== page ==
Intergovernmental Panel on Climate Change: Meat reduction crucial to overcoming climate crisis

April 6, 2022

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Matthias Rohra, CEO of ProVeg: “Germans ready for diet change.”

In their report released yesterday, scientists from the United Nations Intergovernmental Panel on Climate Change identified reducing meat consumption as crucial to containing the climate crisis.

The report states that one of the biggest contributors to the reduction of greenhouse gas emissions is a sustainable and healthy diet that moderates the consumption of meat and dairy products. Plant-based alternatives, but also new technologies such as cell culture and precision fermentation, could significantly reduce emissions from food production, the report continues. The nutrition organization ProVeg welcomes this urgent call for a plant-based diet.

dietary change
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Meat consumption in Germany at an all-time low

The climate report finds a significant change in eating habits in Germany. As the Federal Agency for Food and Agriculture announced on Thursday, Germans ate less meat in 2021 than in more than 30 years. Meat production fell 2.4 percent compared to the previous year. On average, Germans ate 2.1 kilograms less meat than in 2020, based on the current meat supply balance.

The Federal Institute cites the continuing trend toward plant-based nutrition as a possible explanation. According to the Federal Ministry for Food and Agriculture (BMEL), 55 percent of the population describe their diet as flexitarian: they reduce the consumption of animal products. The German Nutrition Society (DGE) recommends eating up to 70 percent less meat.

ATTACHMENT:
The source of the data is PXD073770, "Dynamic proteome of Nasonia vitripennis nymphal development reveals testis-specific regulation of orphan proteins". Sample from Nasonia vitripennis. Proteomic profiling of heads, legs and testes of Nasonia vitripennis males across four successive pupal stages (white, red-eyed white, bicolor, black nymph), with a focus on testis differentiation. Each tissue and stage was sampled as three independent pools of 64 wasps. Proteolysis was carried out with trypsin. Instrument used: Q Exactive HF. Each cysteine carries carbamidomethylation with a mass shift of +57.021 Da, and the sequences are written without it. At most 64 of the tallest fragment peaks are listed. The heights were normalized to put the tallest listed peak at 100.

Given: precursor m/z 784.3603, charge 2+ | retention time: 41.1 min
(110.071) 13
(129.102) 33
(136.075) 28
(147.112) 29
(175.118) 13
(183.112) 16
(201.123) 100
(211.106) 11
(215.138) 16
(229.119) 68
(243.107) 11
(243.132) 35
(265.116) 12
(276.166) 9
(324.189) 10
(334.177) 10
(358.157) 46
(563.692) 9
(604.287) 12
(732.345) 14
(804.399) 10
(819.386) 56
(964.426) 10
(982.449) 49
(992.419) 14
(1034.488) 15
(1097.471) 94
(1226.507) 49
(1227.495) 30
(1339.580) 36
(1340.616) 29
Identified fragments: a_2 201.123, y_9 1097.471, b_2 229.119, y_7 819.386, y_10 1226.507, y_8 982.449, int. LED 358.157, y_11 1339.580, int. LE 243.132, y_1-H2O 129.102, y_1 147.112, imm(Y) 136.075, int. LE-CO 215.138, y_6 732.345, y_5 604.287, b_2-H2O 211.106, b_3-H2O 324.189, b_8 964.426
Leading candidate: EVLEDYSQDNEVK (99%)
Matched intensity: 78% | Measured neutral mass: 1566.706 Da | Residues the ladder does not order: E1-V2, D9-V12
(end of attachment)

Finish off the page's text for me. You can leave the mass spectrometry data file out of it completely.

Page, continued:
Plant-Based Meat Substitute Vegan Burger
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Özdemir, Lauterbach and Schulze call for more plant-based nutrition

At the same time, urgent calls are growing from all parties of the ministries to significantly increase the proportion of plants in the diet. After Agriculture Minister Cem Özdemir (Bündnis 90/Die Grünen) and Health Minister Karl Lauterbach (SPD), Development Minister Svenja Schulze (SPD) recently advocated a change in diet. They justify the call for more plant-based nutrition with the urgency of climate policy, but also cite the Ukraine war, health care, animal welfare, and social justice as background.

Promoting vegetable proteins instead of subsidizing animal products

“When it comes to nutrition, the population of Germany is ready for Realpolitik. It is time to abolish all subsidies for animal products as quickly as possible and expand the promotion of plant proteins with all determination,” says ProVeg Managing Director Matthias Rohra. The food organization aims to halve consumption global meat production by 2040. According to studies, the global food system is responsible for about a third of all greenhouse gas emissions.Foods of animal origin account for the largest share, accounting for about 20 percent of all emissions.

More information can be found at www.proveg.com/de.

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